I have to preface this weeks post with an admission that I’ve secretly feared Veet (previously called Neet) ever since I was 13. And it’s not because of some misguided teen hair removal exercise. One of my friends had Neet put in her hair during a high school initiation day, and clumps of it fell out in her hands. This image, as an insecure adolescent, is still vivid in my mind. It will also likely have you questioning what side of the tracks my high school was on! This piece of baggage explains perhaps why, even after all these years, I felt some vindication this week towards a product I grew to dislike.
If there was ever any doubt that the consumer is now in control of shaping brand messages in the age of social media, this week delivered living proof. Veet, a women’s hair removal product, announced with great fanfare, that their new “Don’t risk dudeness” campaign would launch during Dancing with the Stars on Monday. After it aired, consumer weighed in, and it would appear that the reaction is not what the company had anticipated. The backlash was so swift online, that by Wednesday morning Veet had yanked the ads and issued an apology on their Facebook page https://www.facebook.com/veet.
For those who haven’t seen it, the man wakes, strokes the leg of his sleeping companion draped over him, to a rude hairy awakening. The person in bed beside him appears as an exceptionally hairy bearded man, who states in a women’s voice, “Yeah, I know, I’m a little prickly, I shaved yesterday.” Then the prescriptive voiceover wraps up, “Don’t risk dudeness, use Veet wax strips. Feel womanly around the clock.” The bearded guy then magically transforms to a women in the final shot. If that description begs for a full visual, you can still view the spot here: https://www.youtube.com/watch?v=UxCHLXQffsg.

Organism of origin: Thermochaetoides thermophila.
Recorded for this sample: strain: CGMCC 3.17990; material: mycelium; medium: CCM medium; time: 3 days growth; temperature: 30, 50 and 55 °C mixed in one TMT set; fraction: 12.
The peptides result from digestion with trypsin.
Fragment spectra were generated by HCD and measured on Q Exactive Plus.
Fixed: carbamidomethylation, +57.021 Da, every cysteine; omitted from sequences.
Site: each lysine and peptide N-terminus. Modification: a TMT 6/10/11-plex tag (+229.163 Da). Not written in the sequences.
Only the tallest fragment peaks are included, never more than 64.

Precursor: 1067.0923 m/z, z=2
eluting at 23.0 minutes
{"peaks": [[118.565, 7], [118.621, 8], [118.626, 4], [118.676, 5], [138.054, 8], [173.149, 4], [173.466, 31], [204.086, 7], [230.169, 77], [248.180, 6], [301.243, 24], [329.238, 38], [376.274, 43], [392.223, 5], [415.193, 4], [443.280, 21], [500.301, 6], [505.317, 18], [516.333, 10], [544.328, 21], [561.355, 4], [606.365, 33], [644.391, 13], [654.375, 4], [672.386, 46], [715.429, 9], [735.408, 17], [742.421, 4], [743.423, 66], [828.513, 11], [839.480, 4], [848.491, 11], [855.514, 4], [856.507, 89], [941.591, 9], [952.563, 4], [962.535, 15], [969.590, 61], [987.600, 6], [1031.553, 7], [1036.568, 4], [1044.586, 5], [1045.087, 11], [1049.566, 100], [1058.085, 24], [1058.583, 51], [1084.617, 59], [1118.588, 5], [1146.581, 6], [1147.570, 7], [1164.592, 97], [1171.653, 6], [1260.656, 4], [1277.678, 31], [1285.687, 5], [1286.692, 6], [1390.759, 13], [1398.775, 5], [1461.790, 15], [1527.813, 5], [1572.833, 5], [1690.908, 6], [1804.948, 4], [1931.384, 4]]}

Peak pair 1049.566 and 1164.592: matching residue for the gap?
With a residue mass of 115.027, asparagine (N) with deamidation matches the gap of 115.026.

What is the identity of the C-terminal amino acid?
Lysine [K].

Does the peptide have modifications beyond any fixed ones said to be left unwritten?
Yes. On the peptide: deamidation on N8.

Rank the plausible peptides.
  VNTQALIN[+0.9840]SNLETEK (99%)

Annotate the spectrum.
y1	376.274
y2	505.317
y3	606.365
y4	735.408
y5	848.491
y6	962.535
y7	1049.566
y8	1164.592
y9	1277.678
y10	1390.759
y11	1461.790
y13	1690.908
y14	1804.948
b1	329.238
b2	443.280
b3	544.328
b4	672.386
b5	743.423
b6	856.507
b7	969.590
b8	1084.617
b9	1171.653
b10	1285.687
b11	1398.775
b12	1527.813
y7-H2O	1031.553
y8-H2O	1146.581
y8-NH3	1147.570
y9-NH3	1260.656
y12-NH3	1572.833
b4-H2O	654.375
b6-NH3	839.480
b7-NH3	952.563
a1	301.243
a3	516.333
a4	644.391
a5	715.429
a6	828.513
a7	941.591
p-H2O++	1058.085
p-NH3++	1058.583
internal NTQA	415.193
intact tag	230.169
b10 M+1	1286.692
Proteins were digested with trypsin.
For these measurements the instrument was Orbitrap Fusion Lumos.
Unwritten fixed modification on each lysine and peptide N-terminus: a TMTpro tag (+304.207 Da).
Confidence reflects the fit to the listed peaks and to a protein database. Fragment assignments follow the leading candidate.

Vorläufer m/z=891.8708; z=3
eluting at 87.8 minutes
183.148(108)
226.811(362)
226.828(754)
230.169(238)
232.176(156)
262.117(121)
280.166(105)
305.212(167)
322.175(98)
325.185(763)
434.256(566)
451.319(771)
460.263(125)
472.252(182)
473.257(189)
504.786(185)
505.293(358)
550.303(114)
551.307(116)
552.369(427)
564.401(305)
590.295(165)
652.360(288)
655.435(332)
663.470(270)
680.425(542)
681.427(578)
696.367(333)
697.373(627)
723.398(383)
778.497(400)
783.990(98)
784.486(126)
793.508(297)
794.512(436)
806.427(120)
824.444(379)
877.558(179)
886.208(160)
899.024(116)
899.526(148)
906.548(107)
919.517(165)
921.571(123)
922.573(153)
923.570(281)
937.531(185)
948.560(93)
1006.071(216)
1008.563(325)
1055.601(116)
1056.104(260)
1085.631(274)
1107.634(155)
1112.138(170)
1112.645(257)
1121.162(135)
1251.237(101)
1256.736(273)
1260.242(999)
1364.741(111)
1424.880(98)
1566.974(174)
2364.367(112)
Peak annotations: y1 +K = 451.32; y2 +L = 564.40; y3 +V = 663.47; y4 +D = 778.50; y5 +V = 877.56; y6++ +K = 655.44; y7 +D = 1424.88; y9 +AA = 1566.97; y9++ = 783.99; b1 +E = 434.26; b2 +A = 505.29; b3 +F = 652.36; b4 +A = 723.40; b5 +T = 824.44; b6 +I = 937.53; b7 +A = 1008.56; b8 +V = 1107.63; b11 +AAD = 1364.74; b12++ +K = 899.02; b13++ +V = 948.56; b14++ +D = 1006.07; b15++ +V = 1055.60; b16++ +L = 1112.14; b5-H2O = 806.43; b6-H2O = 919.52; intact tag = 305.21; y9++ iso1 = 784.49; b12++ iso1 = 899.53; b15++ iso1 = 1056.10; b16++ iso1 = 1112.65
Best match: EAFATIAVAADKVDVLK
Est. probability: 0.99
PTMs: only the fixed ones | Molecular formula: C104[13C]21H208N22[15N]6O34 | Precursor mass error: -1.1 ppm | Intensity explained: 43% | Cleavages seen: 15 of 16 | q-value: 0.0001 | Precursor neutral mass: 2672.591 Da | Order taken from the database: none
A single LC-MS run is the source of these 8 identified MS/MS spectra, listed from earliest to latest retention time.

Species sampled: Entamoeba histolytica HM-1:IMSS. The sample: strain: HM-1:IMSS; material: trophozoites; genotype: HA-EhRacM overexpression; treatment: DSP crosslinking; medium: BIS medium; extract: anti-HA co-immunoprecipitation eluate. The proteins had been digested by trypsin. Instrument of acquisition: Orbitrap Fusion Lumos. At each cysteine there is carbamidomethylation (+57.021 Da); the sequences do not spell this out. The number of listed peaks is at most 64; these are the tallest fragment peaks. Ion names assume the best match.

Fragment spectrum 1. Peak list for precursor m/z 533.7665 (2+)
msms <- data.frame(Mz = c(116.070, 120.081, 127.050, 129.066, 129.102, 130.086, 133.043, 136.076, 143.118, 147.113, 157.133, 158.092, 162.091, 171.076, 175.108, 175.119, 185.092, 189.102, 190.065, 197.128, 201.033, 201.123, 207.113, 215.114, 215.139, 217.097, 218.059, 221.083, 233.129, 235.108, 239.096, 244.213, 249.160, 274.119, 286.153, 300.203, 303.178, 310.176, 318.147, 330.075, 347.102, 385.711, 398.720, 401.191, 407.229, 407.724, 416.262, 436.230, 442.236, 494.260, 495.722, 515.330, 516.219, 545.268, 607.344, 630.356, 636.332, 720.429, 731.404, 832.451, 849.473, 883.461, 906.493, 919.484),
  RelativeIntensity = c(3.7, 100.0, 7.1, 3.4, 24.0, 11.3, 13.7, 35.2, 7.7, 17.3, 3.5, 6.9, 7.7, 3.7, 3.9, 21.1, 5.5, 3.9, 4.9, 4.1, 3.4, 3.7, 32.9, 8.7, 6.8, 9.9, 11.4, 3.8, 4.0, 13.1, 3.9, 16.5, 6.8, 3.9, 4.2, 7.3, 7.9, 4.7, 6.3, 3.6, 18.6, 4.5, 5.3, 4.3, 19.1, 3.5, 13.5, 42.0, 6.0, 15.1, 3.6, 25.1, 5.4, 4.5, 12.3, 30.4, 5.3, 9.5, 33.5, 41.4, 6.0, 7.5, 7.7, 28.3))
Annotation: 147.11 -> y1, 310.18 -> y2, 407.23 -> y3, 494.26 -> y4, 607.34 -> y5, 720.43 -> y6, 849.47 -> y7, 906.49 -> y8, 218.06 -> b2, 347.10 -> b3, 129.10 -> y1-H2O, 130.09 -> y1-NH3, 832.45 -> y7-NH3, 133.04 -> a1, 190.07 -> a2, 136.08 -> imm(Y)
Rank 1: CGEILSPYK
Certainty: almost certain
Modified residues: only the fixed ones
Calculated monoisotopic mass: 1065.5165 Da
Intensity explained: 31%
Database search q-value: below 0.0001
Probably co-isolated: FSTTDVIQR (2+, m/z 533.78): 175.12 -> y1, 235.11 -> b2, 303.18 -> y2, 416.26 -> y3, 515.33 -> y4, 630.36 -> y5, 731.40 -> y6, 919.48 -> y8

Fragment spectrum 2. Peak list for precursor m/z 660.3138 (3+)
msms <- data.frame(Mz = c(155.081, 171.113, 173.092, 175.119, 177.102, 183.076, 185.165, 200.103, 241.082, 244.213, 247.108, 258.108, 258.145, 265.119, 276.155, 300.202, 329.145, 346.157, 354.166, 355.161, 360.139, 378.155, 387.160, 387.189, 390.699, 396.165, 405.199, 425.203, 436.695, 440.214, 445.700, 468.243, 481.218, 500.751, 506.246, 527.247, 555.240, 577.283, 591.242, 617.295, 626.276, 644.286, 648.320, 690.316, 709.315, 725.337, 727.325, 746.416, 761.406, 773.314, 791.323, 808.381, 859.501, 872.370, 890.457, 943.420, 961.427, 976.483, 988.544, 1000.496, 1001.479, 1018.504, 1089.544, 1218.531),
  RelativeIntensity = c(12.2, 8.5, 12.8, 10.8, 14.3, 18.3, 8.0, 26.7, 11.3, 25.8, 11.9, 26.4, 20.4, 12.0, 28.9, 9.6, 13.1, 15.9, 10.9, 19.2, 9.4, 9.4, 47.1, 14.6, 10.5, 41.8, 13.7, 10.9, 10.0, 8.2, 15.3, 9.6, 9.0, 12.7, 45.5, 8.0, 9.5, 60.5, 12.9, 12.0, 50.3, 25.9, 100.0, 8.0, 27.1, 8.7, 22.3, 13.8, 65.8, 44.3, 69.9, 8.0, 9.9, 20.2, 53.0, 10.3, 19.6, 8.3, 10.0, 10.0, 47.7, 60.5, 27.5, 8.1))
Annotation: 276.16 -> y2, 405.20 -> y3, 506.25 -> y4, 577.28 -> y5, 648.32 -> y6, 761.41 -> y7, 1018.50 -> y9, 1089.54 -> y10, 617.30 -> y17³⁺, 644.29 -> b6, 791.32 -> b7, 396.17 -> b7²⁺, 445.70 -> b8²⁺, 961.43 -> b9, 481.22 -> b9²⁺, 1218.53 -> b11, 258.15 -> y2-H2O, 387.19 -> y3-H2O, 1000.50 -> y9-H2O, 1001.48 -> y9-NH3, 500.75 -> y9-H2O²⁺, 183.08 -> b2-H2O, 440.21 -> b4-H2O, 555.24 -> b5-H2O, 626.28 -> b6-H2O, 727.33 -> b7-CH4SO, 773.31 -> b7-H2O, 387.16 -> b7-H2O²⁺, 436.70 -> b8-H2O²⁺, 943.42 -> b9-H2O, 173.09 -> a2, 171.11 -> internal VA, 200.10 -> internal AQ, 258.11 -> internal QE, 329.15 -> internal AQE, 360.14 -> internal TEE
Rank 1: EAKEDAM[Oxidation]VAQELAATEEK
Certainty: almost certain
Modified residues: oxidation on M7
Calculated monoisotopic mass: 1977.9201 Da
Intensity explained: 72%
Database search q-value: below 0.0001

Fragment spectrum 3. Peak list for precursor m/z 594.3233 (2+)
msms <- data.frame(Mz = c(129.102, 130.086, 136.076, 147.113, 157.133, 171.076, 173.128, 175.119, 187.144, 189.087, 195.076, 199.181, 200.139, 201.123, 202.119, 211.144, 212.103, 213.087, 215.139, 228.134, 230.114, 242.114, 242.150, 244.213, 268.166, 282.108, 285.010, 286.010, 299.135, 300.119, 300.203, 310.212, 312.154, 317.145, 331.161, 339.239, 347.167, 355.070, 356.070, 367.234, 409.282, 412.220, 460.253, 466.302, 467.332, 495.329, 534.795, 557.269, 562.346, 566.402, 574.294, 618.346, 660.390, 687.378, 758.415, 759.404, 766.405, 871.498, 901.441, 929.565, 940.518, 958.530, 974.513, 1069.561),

There were two other spots in the campaign. One where a girl in a sleeveless dress hails a cab, only to be passed up, as she appears transformed into the same bearded hairy-pitted man. The hairy dude also appears getting a pedicure, meant to shame all women who thought they could hide their legs while getting those toes painted. The subtext is clear, our norm as a society is men have body hair and women don’t. While shaving, make-up, hair care and heels may well be something many women enjoy, advertising leads us to believe that they’re really not optional.
There in lies the rub.
There’s a certain shaming implied that appears prescriptive. Some viewers even saw homophobic overtones and found that questionable. Beyond the “agree or disagree” with the hair removal argument, I think there was something even bigger wrong with these spots: they forgot who the target market was. Yes they’re edgy, and on some level funny, but in a young male humour kind of way. I usually love funny ads. But the humour in these spots was at the expense of the woman who is supposed to be the target market. One friend summed it up best, “These spots were likely created by a couple guys in their 20s at 3am and approved by a male creative director.” They remind me of how the Old Spice “Creepy moms” ads forgot who actually buys the product for teens boys living at home, when they took aim at Mom. Veet got a few laughs for exposing a known truth, women often host stubble, but in doing so they alienated their buyers by teasing their insecurities and making them look foolish.